The problem, of course, is that one cannot serve two masters: as someone once said, one ends up hating one and loving the other, or being devoted to one and despising the other. Read more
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Tuesday, 26 January 2010

Guardian/ICM poll: Conservatives show vulnerability in class battle

The Conservatives are losing the battle over class, according to a Guardian/ICM poll published today, which shows a third of voters see the Tories as the party of the upper classes.

Overall, Labour has failed to dent the Conservative poll lead despite a month of political skirmishing, with voters apparently still ready to give David Cameron a narrow majority.

The poll will give some reassurance to opposition leaders, with the Tory lead widening slightly to 11 points thanks to an increase in the Liberal Democrat vote at Labour's expense. It also shows voters back the party's proposals on marriage and think Gordon Brown's leadership made the recession worse. They agree overwhelmingly, too, that it is time for a change of government.

But there are signs that Labour's attack on Tory toffs is sticking with a substantial minority identifying the party with the upper classes, even though almost no one in Britain admits belonging to this group. Read more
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The Edlington boys are not beyond redemption

What does the judge know, after all? In passing sentence on the Edlington boys last week Mr Justice Keith described the case as “exceptional”. But in a speech in Gillingham, David Cameron appeared to suggest that it was anything but. Citing a small number of not completely similar instances, including Baby Peter and Ben Kinsella, the Conservative leader argued that it was a sign of the “social recession” — the more think-tanky way of talking about “Broken Britain”.

Mr Cameron asked: “On each occasion, are we just going to say this is an individual case? That there aren’t any links to what is going wrong in our wider society, in terms of family breakdown, in terms of drug and alcohol abuse, in terms of violent videos, in terms of many of the things that were going wrong in that particular family?”

That Mr Cameron should make a blanket reference in the same speech to “rising violent crime” just when the murder rate has fallen to its lowest for 20 years (including a drop of 102 deaths between 2007-08 and 2008-09, suggesting that medical advance is an inadequate explanation) reminds us that this is a highly politicised moment in our discussion of family. As did the decision of the Home Secretary to announce the extension of the popular Sarah’s Law, allowing parents to check if anyone in contact with their child has a sex offence conviction, just a few weeks before the general election is called. Read more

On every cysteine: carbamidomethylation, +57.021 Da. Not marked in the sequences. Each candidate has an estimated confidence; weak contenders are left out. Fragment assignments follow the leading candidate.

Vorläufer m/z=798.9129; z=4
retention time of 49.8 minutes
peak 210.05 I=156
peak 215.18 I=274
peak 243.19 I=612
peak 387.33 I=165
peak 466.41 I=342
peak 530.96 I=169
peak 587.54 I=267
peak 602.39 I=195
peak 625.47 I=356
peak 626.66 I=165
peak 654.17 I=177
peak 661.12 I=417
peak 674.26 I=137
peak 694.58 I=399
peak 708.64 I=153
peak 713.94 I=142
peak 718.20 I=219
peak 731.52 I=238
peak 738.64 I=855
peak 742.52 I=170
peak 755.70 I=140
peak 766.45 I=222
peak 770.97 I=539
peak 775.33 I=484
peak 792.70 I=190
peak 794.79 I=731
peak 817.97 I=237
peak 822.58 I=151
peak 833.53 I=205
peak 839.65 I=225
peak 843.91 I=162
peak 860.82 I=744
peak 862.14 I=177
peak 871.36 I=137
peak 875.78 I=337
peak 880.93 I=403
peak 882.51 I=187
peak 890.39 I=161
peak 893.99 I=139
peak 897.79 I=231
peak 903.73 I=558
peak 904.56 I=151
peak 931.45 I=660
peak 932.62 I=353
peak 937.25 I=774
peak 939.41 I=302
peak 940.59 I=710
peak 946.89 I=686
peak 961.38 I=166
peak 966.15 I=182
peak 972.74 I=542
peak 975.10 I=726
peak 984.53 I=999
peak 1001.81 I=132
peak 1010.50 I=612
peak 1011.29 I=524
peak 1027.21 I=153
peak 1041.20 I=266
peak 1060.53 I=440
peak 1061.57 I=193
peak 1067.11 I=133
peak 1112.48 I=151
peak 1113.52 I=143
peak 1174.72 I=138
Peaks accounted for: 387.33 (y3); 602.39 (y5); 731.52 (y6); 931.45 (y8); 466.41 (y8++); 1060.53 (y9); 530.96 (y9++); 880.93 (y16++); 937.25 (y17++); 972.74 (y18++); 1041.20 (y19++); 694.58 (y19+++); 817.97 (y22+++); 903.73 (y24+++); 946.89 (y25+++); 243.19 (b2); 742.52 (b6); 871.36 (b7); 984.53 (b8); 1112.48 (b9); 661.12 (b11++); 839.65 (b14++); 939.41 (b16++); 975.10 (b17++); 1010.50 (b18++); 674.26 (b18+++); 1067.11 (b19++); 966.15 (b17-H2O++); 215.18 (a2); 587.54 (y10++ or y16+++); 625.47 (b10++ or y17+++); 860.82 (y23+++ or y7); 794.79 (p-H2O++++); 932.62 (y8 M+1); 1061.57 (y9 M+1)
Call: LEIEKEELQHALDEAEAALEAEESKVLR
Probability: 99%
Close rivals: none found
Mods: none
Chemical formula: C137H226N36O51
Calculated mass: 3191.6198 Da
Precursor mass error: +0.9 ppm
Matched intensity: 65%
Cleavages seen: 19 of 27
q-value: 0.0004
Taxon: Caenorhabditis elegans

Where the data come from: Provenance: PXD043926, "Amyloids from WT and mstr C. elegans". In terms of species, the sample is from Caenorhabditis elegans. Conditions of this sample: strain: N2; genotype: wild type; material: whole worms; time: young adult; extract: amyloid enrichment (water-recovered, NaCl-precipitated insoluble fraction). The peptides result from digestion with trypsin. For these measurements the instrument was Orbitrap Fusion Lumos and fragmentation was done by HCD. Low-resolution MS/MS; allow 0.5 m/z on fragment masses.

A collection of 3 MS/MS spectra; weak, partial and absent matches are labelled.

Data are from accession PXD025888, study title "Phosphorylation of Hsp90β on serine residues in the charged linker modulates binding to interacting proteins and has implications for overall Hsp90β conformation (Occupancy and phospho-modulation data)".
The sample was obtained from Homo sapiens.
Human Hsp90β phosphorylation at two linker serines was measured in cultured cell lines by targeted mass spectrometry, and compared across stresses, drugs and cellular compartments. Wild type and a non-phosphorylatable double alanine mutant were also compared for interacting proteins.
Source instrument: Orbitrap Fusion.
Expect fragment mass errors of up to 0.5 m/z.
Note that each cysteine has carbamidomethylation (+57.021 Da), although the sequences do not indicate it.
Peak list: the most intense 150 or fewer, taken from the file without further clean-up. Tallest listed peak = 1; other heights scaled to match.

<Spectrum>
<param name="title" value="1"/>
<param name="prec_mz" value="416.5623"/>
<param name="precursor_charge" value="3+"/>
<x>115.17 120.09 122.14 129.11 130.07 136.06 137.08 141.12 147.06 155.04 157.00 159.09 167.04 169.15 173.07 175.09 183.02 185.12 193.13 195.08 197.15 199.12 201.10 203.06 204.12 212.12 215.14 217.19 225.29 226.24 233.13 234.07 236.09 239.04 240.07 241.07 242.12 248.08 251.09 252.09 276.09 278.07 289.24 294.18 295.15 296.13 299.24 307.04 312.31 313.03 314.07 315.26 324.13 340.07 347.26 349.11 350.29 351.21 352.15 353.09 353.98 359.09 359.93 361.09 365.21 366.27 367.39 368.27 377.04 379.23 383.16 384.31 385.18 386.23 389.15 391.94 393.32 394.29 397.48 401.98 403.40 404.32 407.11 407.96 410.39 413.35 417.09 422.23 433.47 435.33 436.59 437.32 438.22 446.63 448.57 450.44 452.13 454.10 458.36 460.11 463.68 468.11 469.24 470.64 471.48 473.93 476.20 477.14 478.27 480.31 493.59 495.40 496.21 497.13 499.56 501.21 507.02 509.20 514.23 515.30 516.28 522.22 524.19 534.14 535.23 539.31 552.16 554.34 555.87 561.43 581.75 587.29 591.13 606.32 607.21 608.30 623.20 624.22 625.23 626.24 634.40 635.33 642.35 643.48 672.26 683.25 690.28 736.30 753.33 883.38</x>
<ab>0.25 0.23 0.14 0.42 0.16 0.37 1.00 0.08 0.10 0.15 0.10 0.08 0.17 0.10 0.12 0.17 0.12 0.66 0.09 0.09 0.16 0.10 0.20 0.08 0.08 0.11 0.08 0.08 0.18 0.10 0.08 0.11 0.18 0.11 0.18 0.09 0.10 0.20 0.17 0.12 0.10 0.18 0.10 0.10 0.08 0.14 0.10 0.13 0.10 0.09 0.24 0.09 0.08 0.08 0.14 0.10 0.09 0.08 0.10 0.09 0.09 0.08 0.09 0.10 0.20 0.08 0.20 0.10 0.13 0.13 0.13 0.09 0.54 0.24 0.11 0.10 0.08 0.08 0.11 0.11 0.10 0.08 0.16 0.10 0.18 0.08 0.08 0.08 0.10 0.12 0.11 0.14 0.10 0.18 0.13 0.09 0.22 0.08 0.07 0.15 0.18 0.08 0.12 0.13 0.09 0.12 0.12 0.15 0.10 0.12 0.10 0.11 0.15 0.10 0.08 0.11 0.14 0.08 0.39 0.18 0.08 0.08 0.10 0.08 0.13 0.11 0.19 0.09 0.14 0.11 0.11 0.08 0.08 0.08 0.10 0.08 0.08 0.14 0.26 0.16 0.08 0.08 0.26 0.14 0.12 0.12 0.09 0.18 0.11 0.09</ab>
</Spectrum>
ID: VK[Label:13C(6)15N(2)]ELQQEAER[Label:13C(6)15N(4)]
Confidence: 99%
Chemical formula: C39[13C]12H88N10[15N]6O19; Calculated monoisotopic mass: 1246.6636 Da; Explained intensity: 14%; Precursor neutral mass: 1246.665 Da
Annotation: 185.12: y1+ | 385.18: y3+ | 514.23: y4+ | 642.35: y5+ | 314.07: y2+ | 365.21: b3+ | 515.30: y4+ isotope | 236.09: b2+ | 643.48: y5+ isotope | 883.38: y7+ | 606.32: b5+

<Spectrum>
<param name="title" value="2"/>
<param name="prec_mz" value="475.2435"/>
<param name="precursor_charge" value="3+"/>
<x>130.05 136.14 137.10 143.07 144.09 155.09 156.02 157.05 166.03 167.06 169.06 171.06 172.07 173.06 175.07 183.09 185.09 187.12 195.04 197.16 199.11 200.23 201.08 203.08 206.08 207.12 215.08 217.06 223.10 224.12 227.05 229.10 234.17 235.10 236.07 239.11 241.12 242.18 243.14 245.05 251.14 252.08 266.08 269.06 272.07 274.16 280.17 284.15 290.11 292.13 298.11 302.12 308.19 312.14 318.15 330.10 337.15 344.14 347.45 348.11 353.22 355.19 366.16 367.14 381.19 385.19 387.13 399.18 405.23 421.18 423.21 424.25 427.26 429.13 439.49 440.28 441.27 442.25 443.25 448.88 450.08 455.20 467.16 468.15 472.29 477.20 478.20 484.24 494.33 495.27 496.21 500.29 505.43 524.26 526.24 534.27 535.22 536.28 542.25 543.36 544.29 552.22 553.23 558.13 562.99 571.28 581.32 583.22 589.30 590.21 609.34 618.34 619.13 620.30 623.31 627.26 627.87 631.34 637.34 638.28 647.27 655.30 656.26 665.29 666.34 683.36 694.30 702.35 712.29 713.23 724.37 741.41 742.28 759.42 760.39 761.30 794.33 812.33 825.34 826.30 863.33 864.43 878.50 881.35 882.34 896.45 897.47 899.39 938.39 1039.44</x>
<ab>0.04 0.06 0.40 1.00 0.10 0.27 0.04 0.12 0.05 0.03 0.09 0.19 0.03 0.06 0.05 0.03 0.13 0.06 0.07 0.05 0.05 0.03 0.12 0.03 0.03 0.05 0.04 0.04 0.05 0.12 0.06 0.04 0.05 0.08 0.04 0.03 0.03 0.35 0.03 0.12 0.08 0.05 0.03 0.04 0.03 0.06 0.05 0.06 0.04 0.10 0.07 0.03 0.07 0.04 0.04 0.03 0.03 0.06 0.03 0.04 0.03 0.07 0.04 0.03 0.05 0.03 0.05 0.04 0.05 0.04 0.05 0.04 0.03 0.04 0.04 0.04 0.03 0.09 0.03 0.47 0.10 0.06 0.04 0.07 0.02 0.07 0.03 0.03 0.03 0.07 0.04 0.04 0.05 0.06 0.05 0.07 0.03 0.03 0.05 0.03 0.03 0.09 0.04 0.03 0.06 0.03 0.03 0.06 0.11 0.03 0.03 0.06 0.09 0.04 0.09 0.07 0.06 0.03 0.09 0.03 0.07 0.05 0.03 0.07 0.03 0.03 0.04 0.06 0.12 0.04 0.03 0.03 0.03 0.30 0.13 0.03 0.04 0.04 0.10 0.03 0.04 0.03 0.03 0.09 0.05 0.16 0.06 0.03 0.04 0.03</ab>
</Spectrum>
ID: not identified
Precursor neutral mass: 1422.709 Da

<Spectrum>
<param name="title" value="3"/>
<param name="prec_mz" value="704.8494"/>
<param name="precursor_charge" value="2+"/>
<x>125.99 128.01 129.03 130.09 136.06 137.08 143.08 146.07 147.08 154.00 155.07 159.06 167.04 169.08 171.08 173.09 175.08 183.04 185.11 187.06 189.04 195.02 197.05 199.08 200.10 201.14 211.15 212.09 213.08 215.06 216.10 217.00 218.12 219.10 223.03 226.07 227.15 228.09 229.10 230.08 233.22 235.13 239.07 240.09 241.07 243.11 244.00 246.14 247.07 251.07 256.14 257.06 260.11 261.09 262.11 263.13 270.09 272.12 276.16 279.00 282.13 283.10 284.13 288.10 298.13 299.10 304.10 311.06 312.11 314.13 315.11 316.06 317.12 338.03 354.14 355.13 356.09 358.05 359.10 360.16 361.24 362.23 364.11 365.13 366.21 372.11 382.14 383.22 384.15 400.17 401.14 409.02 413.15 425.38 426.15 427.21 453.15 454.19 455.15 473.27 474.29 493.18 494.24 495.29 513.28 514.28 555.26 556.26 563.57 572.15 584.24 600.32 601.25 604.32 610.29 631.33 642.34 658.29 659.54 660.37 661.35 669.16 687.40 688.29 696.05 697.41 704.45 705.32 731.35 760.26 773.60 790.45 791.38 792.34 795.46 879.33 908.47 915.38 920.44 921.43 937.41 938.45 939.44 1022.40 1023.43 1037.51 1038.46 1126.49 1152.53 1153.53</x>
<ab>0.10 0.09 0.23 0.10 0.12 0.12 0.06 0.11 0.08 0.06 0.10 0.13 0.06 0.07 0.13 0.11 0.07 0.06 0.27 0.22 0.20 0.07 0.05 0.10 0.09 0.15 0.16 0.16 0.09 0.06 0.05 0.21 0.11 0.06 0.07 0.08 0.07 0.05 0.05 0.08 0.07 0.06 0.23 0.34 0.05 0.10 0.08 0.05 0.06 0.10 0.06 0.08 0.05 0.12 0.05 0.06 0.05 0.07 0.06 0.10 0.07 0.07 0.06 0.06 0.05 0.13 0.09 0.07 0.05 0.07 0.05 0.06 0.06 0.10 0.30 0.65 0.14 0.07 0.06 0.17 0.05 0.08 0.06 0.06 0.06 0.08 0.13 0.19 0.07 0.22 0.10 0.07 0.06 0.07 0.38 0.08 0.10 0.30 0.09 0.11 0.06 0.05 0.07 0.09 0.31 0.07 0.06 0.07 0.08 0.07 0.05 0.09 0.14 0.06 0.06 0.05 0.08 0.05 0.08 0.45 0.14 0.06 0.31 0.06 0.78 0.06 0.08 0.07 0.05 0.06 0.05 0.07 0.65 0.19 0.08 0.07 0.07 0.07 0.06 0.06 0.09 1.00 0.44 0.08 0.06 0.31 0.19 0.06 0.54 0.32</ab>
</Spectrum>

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Church of England counts cost of New York property deal

The Church of England has suffered a £40 million loss on a disastrous investment in a New York apartment complex that was acquired by a consortium in 2006 for $5.4 billion — the biggest single residential property deal in the United States.

A spokesman for the Church Commissioners said that it had written off the entire value of its investment and added that the commissioners were “looking carefully” at the lessons to be learnt. “The investment was made in June 2007, which, with hindsight, was at the top of the property market and immediately before the credit crunch,” the spokesman said. He added that the Church had undertaken detailed due diligence in conjunction with external professional advisers.

The loss amounts to nearly 1 per cent of the total £4.4 billion assets held by the Church Commissioners to sustain the nationwide ministry of the Church. It follows a 19.6 per cent fall in the value of the commissioners’ investments in 2008 and comes as the Church faces criticism for allowing the build up of a £352 million shortfall in its pension fund, which is invested entirely in equities. Read more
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Monday, 25 January 2010

Yasmin Alibhai-Brown: The cloak of darkness is no exercise of civil liberties

It is gratifying that so many white British liberals have come out to defend shrouded Muslim women. Their generosity of spirit and messianic belief in liberty makes them recoil from a state ban on the burka.

France under Sarkozy is set to take this step to be followed swiftly, I am sure, by some other EU countries. In Egypt too, top theologian, Sheikh Tantawi, of al-Azhar university is pushing for an anti-burka injunction, and Turkey remains ferociously divided over the militant secularism instated by its founding fathers.

Here, we are reassured, such a ban would be impossible. OK, the bonkers UKIP lot and rabid BNP bang on about it; noisy nuisances, easily ignored. Liberals say it just isn't British to prohibit and limit the personal choices of freeborn citizens.